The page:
Sunday, May 17, 2009

A Bit of Obssession

Beyond the future of the project, Roland was worried about his own future. He would have been in a panic if he had allowed himself to think, but the dreamy days, the pearly light alternating with the hot blue, and something else, made it possible to leave thinking in abeyance. Things did not look good. He had simply walked out on Blackadder. He had done the same to Val, who was, he considered, unforgiving and dependent in equal proportion—he would have to go back to be berated, and then how could he leave, where would he go, how should he live?

Things had changed between them nevertheless. They were children of a time and culture that mistrusted love, ‘in love,’ romantic love, romance in toto, and which nevertheless in revenge proliferated sexual language, linguistic sexuality, analysis, dissection, deconstruction, exposure. They were theoretically knowing: they knew about phallocracy and penisneid, punctuation, puncturing and penetration, about polymorphous and polysemous perversity, orality, good and bad breasts, clitoral tumescence, vesicle persecution, the fluids, the solids, the metaphors for these, the systems of desire and damage, infantile greed and oppression and transgression, the iconography of the cervix and the imagery of the expanding and contracting Body, desired, attacked, consumed, feared.
They took to silence. They touched each other without comment and without progression. A hand on a hand, a clothed arm, resting on an arm. An ankle overlapping an ankle, as they sat on a beach, and not removed.
One night they fell asleep, side by side, on Maud’s bed, where they had been sharing a glass of Calvados. He slept curled against her back, a dark comma against her pale elegant phrase.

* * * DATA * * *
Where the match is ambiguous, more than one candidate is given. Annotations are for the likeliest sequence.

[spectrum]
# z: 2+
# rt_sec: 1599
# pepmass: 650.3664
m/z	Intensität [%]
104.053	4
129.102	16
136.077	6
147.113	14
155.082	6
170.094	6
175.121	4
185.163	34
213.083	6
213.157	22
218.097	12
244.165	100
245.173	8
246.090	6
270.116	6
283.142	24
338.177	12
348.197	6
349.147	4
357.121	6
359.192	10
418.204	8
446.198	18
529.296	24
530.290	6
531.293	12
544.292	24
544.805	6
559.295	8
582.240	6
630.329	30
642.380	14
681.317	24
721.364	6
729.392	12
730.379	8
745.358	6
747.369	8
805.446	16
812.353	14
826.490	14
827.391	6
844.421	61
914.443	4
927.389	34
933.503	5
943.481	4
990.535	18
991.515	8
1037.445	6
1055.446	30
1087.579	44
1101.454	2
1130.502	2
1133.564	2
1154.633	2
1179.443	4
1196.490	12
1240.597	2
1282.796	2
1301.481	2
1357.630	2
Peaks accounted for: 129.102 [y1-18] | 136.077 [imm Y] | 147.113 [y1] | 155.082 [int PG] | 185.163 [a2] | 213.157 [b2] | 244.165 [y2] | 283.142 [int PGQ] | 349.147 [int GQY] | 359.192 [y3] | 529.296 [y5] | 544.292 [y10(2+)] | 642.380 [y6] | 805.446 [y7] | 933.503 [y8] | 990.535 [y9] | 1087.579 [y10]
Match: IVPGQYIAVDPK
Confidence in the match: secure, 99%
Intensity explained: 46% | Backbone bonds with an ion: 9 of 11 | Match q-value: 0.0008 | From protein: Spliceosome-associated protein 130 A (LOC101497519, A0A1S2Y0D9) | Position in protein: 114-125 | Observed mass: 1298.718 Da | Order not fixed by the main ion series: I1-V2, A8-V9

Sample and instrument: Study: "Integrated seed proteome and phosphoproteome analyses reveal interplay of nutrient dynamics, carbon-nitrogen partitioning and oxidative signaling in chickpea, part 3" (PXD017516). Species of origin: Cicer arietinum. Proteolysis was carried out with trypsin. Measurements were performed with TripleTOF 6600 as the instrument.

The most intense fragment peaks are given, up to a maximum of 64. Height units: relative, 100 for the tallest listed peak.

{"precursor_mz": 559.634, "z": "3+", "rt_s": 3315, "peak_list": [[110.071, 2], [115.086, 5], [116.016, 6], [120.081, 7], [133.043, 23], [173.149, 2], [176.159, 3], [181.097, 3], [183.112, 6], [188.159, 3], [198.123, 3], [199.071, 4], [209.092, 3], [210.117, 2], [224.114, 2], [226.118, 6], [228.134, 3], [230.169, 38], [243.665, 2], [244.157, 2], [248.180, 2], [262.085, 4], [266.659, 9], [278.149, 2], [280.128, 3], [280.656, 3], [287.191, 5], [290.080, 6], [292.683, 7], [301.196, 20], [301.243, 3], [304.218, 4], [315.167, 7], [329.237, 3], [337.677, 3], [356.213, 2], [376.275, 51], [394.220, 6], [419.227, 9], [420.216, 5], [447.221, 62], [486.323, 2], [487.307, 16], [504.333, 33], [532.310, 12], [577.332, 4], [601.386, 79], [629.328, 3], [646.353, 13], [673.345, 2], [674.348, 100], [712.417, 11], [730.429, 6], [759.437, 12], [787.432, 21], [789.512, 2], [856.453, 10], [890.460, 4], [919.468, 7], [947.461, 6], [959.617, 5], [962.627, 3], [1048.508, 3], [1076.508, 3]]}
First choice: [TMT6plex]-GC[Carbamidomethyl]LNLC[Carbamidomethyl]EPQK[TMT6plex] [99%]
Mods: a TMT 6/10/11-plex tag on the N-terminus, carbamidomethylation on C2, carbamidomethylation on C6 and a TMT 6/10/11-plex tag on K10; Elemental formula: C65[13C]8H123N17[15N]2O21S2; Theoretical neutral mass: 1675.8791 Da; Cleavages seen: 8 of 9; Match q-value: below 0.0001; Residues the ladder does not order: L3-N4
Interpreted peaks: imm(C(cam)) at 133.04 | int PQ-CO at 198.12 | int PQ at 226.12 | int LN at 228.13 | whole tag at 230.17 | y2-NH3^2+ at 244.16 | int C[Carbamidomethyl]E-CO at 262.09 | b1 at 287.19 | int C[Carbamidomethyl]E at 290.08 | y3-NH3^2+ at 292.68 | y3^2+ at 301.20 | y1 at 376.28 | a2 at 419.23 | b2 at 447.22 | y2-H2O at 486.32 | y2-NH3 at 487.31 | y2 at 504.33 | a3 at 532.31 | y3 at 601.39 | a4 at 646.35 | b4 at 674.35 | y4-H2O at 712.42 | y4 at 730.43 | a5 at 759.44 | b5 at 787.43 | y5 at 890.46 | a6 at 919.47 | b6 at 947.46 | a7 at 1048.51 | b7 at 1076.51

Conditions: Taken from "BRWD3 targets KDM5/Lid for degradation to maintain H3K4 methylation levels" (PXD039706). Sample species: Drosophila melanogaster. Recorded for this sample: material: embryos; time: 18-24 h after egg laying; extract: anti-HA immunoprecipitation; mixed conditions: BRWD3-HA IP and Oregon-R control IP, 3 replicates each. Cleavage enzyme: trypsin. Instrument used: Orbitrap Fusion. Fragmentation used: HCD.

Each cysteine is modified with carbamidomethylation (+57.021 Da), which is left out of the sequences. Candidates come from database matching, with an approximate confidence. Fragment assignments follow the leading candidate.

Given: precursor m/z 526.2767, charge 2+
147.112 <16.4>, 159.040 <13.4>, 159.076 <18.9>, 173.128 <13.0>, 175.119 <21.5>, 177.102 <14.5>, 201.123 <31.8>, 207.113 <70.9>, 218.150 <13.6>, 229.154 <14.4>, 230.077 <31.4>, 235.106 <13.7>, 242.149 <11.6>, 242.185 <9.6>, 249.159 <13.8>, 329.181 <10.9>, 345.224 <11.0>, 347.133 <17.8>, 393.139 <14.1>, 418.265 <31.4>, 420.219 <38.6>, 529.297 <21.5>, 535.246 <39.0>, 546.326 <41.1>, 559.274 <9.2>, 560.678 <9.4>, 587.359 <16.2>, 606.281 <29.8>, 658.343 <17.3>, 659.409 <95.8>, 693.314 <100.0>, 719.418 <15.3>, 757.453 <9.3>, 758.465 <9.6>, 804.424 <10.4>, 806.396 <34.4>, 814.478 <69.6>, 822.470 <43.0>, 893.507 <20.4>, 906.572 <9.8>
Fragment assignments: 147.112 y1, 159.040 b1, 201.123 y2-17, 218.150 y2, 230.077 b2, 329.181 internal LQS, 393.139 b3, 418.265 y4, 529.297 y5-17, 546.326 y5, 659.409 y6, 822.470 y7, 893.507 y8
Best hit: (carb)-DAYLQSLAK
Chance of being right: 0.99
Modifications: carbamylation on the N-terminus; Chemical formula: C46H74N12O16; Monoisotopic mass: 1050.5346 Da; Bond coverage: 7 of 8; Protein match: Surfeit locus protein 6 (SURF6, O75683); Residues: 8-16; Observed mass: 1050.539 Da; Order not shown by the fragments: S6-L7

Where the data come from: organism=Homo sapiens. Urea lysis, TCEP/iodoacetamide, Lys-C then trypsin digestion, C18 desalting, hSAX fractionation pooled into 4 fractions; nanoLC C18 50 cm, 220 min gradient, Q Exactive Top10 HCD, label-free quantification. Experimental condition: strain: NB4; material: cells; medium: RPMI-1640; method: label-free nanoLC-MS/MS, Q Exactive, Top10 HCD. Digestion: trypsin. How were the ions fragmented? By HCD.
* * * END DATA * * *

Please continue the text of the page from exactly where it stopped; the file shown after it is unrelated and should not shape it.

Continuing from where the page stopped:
They did not speak of this, but silently negotiated another such night. It was important to both of them that the touching should not proceed to any kind of fierceness or deliberate embrace. They felt that in some way this stately peacefulness of unacknowledged contact gave back their sense of their separate lives inside their separate skins. Speech, the kind of speech they knew, would have undone it. On days when the sea-mist closed them in a sudden milk-white cocoon with no perspectives they lay lazily together all day behind heavy white lace curtains on the white bed, not stirring, not speaking.
Neither was quite sure how much, or what, all this meant to the other.
Neither dared ask.

Roland has learned to see himself, theoretically, as a crossing-place for a number of systems, all loosely connected. He had been trained to see his idea of his ‘self’ as an illusion, to be replaced by a discontinuous machinery and electrical message-network of various desires, ideological beliefs and responses, language-forms and hormones and pheromones. Mostly he liked this. He had no desire for any strenuous Romantic self-assertion. Nor did he desire to know who Maud essentially was. But he wondered, much of the time, what their mute pleasure in each other might lead to, anything or nothing, would it just go, as it had just come, or would it change, could it change?

Byatt, A. S. Possession. New York: Vintage, 1990. 458-459. [American Edition]


Sam said...

Hey, I was in the bookstore recently and wanted to pick up a Byatt book. Is Possession a good start? What would you suggest?

Laminated Fragments said...

Yes definitely. Or if you would prefer something shorter, you could start with her collections of short stories. I would go with either the Djinn in the Nightingale's Eye of Elementals.